Abstract: Introduction--In July 2017, Vermont enacted new rules on acute opioid prescribing to reduce misuse, addiction, and overdose associated with prescription opioids. The new rules include requirements of non-opioid therapy
use when possible, querying VPMS, patient education and informed consent, and co-prescription of naloxone. Our study objective was to gain insight into the perspectives of opioid prescribers on the new rules read more.
Medical Students (Class of 2020): Zara S. Bowden, Jinal Gandhi, S. Natasha Jost, Hanna Mathers, Chad Serels, Daniel Wigmore, and Timothy Wong
Pictured from left: Timothy Wong, Chad Serels, S. Natasha Jost,
Jinal Gandhi, Hannah Mathers, Zara S. Bowden, and Charles MacLean, MD (missing from photo: Daniel Wigmore)
UVM Faculty Mentors: Charles D. MacLean, MD and Jan K. Carney MD, MPH
Community Faculty: Elizabeth Cote
Prescriber Perspectives of July 1, 2017 Opioid Prescribing Rules Abstract
The 2017 Vermont Opioid Prescribing Rules: Prescriber Attitudes Poster
Students in the Larner College of Medicine Class of 2019 presented posters and explained findings from 16 different Public Health projects at a public reception and
celebration on January 18, 2017.
One of the 16 student projects, “Patient Perspectives on Medication Assisted Therapy in Vermont” was performed in partnership with the UVM AHEC Program.
Vermont has the highest per capita buprenorphine use in the U.S. The UVM AHEC Program's PHP cohort aimed to gain a better understanding of patient perspectives on the barriers and enablers of successful Medication-Assisted Therapy (MAT) – buprenorphine
treatment for opioid addiction – in order to help inform system refinement. The students developed an interview guide based on established tools, as well as input from program leaders, clinicians and community stakeholders, and conducted
interviews with 44 patients at two specialty treatment centers in Burlington, VT in October 2016. The students found that half of the subjects reported a mental health condition and stated that barriers to treatment included transportation (25
percent) and stigma (41 percent), among other factors. The students advised that “a comprehensive system that addresses this wide range of domains is critical to achieving optimal outcomes."
Medical Students (Class of 2019): Ashley Adkins, Holly Bachilas, Florence DiBiase, Michael Marallo, John Paul Nsubuga, Lloyd Patashnick, Curran Uppaluri
Pictured (from left): Holly Bachilas, Florence DiBiase,
John Paul Nsubuga, Curan Uppaluri, and Michael Marallo
UVM Faculty Mentor: Charles MacLean, MD and Jan Carney, MD, MPH
Community Faculty: Elizabeth Cote
MAT Patient Perspectives Poster
Patient Perspectives on MAT Abstract
Students in the Larner College of Medicine Class of 2018 presented posters and explained findings from 16 different Public Health projects at a public reception and celebration on January 20, 2016. One project, “Addressing the Opioid Crisis
in Vermont: Lessons Learned from Primary Care Physicians,” was sponsored by the UVM Office of Primary Care and statewide Area Health Education Centers (AHEC) Program. The goal of the project was to identify physician barriers to providing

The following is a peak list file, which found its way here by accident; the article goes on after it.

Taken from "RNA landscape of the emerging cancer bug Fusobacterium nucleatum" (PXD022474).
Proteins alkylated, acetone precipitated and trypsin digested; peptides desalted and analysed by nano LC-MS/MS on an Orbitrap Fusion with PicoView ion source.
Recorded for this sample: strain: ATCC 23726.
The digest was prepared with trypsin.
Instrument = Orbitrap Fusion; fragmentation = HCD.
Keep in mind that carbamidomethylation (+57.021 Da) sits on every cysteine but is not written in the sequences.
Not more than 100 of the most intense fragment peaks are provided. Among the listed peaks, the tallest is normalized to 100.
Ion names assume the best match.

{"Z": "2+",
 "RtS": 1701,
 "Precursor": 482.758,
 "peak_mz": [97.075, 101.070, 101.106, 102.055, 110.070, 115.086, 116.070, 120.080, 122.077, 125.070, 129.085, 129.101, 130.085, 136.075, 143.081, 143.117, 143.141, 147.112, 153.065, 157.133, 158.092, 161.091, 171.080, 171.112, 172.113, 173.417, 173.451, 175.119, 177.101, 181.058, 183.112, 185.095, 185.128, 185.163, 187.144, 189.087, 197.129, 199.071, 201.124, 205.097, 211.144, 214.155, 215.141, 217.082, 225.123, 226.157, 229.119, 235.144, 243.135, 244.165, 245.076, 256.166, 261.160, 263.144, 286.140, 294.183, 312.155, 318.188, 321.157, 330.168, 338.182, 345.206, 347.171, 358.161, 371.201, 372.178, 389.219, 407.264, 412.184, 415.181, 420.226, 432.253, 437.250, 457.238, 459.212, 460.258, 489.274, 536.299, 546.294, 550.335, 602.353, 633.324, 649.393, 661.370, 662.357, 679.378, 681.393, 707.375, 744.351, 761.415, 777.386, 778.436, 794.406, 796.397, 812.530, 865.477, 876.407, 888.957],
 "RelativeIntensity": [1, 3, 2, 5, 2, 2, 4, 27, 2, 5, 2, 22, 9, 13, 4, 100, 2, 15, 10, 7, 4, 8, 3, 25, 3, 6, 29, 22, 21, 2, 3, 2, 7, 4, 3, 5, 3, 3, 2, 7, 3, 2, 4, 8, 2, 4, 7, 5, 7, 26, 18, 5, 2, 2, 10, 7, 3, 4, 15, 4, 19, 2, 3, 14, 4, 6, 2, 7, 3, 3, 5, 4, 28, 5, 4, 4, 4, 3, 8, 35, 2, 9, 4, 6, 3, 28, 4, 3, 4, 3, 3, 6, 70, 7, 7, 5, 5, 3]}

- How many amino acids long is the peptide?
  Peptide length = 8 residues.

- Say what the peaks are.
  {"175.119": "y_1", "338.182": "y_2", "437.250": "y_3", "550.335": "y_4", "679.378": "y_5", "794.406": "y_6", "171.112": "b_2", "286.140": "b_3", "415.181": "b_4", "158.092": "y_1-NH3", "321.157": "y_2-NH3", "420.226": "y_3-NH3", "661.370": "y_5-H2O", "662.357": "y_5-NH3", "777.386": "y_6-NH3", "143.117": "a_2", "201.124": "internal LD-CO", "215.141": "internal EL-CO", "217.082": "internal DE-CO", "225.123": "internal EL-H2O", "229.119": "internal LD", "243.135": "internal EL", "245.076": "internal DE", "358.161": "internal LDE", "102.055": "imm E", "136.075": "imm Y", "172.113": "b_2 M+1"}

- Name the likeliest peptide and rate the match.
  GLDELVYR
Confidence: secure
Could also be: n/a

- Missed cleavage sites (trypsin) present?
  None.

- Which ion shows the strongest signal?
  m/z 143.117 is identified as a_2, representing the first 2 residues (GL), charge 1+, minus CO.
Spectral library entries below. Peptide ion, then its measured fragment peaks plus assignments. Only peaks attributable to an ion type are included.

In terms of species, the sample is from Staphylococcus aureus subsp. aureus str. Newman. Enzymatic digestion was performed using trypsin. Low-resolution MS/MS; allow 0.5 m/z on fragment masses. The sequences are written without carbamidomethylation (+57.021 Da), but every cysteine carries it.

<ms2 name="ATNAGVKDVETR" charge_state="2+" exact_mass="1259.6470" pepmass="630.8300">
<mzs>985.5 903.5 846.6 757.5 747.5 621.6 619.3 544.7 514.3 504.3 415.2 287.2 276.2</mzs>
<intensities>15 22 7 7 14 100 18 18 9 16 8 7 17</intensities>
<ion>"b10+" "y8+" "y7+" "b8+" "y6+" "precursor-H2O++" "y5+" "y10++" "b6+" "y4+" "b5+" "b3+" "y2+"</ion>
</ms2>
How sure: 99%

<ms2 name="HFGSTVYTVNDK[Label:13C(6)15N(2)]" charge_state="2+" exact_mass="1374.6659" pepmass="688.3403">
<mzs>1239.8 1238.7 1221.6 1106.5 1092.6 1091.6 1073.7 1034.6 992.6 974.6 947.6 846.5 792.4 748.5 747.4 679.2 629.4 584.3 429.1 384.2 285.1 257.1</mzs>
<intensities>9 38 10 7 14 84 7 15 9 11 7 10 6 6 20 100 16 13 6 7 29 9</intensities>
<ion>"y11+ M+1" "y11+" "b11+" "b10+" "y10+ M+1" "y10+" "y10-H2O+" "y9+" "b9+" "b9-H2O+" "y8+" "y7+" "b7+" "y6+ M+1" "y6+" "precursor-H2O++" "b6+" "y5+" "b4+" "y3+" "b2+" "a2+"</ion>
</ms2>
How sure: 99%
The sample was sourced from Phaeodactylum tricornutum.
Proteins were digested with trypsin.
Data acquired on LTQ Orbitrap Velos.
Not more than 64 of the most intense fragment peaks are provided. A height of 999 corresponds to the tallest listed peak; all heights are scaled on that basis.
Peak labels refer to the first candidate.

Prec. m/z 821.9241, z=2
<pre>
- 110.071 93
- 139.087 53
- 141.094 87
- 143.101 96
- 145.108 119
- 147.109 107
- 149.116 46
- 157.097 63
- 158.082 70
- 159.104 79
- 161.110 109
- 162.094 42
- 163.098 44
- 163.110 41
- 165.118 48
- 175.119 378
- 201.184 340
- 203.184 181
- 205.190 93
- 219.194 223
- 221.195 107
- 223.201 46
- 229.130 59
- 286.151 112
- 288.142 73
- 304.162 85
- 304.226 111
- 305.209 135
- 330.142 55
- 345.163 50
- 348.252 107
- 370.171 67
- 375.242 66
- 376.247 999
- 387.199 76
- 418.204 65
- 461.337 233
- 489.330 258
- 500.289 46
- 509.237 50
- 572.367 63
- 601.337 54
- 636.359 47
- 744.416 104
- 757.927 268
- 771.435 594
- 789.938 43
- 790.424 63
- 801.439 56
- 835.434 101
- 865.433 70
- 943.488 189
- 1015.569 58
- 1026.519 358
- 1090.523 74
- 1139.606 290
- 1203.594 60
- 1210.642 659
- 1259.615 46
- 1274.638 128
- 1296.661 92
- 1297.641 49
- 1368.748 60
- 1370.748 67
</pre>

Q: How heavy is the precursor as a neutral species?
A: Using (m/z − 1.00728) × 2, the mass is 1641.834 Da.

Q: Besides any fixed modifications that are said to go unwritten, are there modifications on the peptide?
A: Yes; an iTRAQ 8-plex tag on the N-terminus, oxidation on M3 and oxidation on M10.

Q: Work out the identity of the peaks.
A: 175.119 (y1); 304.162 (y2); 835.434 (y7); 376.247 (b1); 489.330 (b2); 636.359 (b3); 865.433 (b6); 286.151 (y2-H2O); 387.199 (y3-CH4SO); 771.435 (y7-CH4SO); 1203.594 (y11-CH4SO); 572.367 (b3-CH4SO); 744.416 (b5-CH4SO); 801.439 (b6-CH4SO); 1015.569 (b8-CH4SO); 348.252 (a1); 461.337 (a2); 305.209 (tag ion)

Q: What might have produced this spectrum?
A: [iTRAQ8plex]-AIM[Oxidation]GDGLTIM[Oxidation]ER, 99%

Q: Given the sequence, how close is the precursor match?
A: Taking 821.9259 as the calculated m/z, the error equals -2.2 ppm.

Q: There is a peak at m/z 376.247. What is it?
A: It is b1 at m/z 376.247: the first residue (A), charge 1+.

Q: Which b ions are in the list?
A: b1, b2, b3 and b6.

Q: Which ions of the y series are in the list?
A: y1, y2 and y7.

office-based opioid treatment (OBOT) in Chittenden County. The students who conducted the study are Timothy Henderson, Molly Markowitz, Adam Petchers, Brittany Rocque, Andrew Sheridan, Nathaniel Sugiyama, and Lindsey Wyatt. Their UVM faculty mentors
are Charles MacLean, MD, and Jan Carney, MD, MPH; community faculty members are Beth Tanzmen, MSW, Assistant Director, Vermont Blueprint for Health, and Elizabeth Cote, director, Office of Primary Care and AHEC.
Of the 25 primary care physicians interviewed, non-office-based opioid treatment providers more frequently reported that OBOT patients were challenging. OBOT providers more frequently acknowledged the stigma associated with OBOT. Both groups of physicians
expressed a desire for increased state support for OBOT. The student recommendations are: increased state support/resources for OBOT; mentorship of new OBOT providers by experienced OBOT providers; and generation of OBOT best practice guidelines
for primary care providers.
Asked what they were most surprised by in their study, Lindsey Wyatt said it was the fact that almost every provider said OBOT was easier and more rewarding than they thought it would be.
The Class of 2018 medical students working on this project found that "the five most frequently reported barriers were: insufficient state logistical support, challenging patient population, practice infrastructure/capacity, time, and provider fears/concerns.
Seventy-nine percent of non-prescriber PCPs said that they would provide OBOT if the identified barriers were removed."
“Addressing the Opioid Crisis in Vermont: Lessons Learned from Primary Care Physicians.” (PDF)
An Inter-Professional Exploration of Cuba’s Primary Healthcare System
This presentation gives an overview of learning from a June 2014 trip to Cuba by faculty in the Larner Colleges of Medicine, Social Work, and College of Nursing and Health Sciences; medical students, a dental student, a dental technician, a social
work graduate student, a nurse practitioner student; and members of the Burlington College faculty. The purpose of the course was to gain a better understanding of the Cuban health system, particularly the role of primary care, and the interaction
between primary care, public health and the community. Cuba has a well-regarded system of population health and primary care.
Exploring Cuba's Primary Healthcare System (PDF